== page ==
The National Botanic Gardens will host a traditional tea ceremony on February 9. Meanwhile, over the course of the festival many of the city’s restaurants will be featuring set menus especially to celebrate the New Year, including award winning chef Karl Whelan’s new authentic Chinese restaurant, Hang Dai, on Camden Street, and the Asia Market on Drury Street, where there will also be in-store cooking demonstrations, free samplings and tastings, and much more tasty treats throughout the festival.
For Chinese visitors, there are many opportunities to explore and learn about the capital over the course of the festival. One of the most unique is a Lazy Bike Tour conducted in Mandarin on February 11. Kitted out with some eye–catching electric bikes, knowlegeable tour guides will teach visitors about the hidden history of Dublin’s different quarters and stop off at the Teeling Distillery to sample some authentic Irish whiskey.
Art and Aesthetic Values
• Throughout the festival the Chester Beatty Library is a must–visit destination for those interested in the distinctive nature of Chinese art. From retrospectives of Chinese artists like Hong Ling, to a behind-the-scenes look at the Metropolitan Museum of Art’s most attended fashion exhibition, China: Through the Looking
Glass (Feb 12), and lectures about the radically different aesthetic values of Chinese Art, the library will be buzzing with activity. In addition to these yagshi« evets] there Üill also Le fu for the whole family, including a chance to decorate your very own rooster and a workshop where you can learn to make your own New Year lantern.
" the wal `ay] r° Ƃu`rey 7hitty Üill host a tour of the National Museum of Ireland’s collection of objects originating from China. The tour will be bilingual, with Mandarin interpretation being provided by Vicky Yanli Wang.
Closing out the festival, the UCD Confucius Institute for Ireland will welcome China’s Ethnic Song and Dance Ensemble for a debut Irish performance at the Convention Centre, Dublin on February 11. Founded in 1952 by Premier Zhou Enlai, the performing troupe has grown to over 300 members and has toured in over 70 countries. Many world leaders, including the US Secretary of State, have enjoyed performances presented by the company. On the night of the Gala, more than thirty professional artists including one of China’s most famous Mongolian singers, Teng Geer, will deliver a feast of Chinese ethnic art with unique choreography and stunning costumes.
“This is the 11th Spring Festival Gala put on by the UCD Confucius Institute,” Professor Liming Wang, Director of the Institute explains. “The past ten years have seen the gala grow far beyond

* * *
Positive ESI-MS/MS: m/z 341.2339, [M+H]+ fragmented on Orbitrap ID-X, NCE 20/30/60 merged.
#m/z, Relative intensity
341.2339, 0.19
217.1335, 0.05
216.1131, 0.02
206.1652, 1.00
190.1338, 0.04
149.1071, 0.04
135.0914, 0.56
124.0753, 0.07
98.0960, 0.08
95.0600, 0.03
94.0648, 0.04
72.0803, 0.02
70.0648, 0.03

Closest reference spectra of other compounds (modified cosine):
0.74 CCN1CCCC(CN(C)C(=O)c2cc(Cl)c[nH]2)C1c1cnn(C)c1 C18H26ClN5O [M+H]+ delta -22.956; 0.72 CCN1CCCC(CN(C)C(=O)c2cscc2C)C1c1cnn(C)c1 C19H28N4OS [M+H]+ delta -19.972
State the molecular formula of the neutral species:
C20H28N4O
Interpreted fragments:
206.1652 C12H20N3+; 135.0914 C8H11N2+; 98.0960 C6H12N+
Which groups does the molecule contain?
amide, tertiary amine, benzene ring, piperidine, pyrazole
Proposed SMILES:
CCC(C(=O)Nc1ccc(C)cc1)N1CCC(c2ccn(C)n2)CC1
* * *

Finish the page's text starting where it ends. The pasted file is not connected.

Ühat Üe ha` ho«e`° The wrst gala too «laVe i the UCD Student centre. It then moved to the
"More than thirty professional artists including one of China’s most famous Mongolian singers, Teng
Geer, will deliver a feast of Chinese ethnic art"
much larger O’Reilly Hall – and now, the past few years have seen it move to the National Convention Centre.
º7i } Ì ii` Ì w` > iÛi L}}iÀ ÛiÕi Ã] >Ã Ì iÀi Ã }Ài>Ì anticipation for the gala and it sells out every year,” Professor Wang adds.
“The gala regularly features local performers and gives students from the Institute the chance to show off their Chinese. The China Ethnic Song and Dance Ensemble, from Beijing – who are this year’s main performers q >Ài v>ÕÃ vÀ ÀiyiVÌ} iÌ VqÀÌÞ }ÀÕ«Ã vÀ ÜÌ >° / iÀ music and dance production highlights a variety of traditional Chinese minority cultures, from Uyghur, Tibetan, Manchu, Mongolian and Kazakh to Korean and much more.
“China is a huge country,” Professor Wang notes, “with many different provinces and cultural specialities. These performers, some of whom are household names in China, sing songs I’d never heard, and play traditional instruments I’d never even seen before!”
It promises to be a wonderful night. But that isn’t the UCD Confucious Institute’s only involvement in this year’s Chinese New Year celebrations.
“Aside from the gala,” Professor Wang explains, “our staff will be manning several booths at the Spring Festival Fair at the CHQ building, where they will also be providing tea–tastings.”
Overall, the Institute will provide a memorable example of how the Chinese performing arts celebrate and illuminate cultural diversity. Long may it continue.
The Chinese New Year Festival is one of the events of the year in Dublin city. And it is growing every year in its reach and significance. Peter McNally sets the scene…
Let’s dance: China’s Ethnic Song and Dance Ensemble make their Irish debut at Dublin’s Convention Centre on February 11.
Strum as you are: China’s Ethnic Song and Dance Ensemble